- Lightweight, bendable nose wire to help keep glasses from fogging up
- Adjustable ear loops to comfortably secure mask
- Reusable and machine-washable for easy care
SoClean Air Purifier Filters 3-Pack
8 months of filter life!
Get all the replacement filters you need to keep your SoClean Air Purifier running for the next 8 months.
This kit includes: 2 Pre-Filters (each lasts 4 months) and 1 Core Filter (lasts 8 months).
Air purifiers for rooms can only purify the air that flows freely to or from the room. While it may seem like air moves easily around a home, in reality each room can become its own small environment. If you’ve ever walked into a room in your home and noticed that it has a different smell, this is because the air isn’t thoroughly mixing with the air outside of the room. In order to get the best air purifier benefits, there should be an air purifier present in every occupied room in a home. Portable air purifiers are another option to consider when looking at purifiers for multiple rooms.
HEPA air purifiers contain filters made from safe materials, and are designed so that they are contained within an air purifier. One possible danger from HEPA filters can occur in HVAC air filtration systems that are improperly designed or maintained. If water or moisture condenses on the filter mold and bacteria can actually begin growing on the filter itself, a dangerous situation. An air purifier for a room with a properly maintained filter should not pose a hazard.
Household baking soda can absorb odors, and activated carbon is also an effective odor remover. An air purifiers with a carbon filter integrated uses activated carbon to remove gaseous pollutants and smells from the air. One advantage of an integrated carbon filter is that air is actively pushed through the filter. Both methods require periodic changes of the baking soda or carbon filter.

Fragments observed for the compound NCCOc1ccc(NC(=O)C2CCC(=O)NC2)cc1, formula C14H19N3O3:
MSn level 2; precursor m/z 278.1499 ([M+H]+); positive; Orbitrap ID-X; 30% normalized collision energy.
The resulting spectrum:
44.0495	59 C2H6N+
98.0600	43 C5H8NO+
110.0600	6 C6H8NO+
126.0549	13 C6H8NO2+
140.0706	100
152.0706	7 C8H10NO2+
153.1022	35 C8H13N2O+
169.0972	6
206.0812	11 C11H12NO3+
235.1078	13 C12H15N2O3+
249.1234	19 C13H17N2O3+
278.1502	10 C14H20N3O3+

Unless an air purifier has an integrated dehumidifier, an air purifier should not make the air drier. Some poorly designed HVAC systems that push humid air through an air purifier filter can cause moisture to collect on filters, but this will not cause a meaningful humidity reduction.
Unless an air purifier has some type of component meant to distribute smells into the air, like an essential oil nebulizer, an air purifier should not smell. If an air purifier is making a musty or mildew smell, the filter may need to be cleaned or replaced.
Get cleanroom quality clean air at home with the SoClean 3-Stage Air Purifier+. The SoClean 3-Stage Air Purifier+ captures 99.99999% of airborne viruses and bacteria. The SoClean 3-Stage Air Purifier greatly outperforms HEPA standards in a portable package that can be easily moved from place to place.
Master Air Purifier Sources:
Air quality sources: Air purification/filtration process sources: HEPA, UPLA, and MERV filter sources:
Air quality sources:https://pubs.acs.org/doi/abs/10.1021/acs.est.5b01236
Air purification/filtration process sources:https://www.consumerreports.org/cro/air-purifiers/buying-guide/index.htm
HEPA, UPLA, and MERV filter sources:https://pubmed.ncbi.nlm.nih.gov/16517004/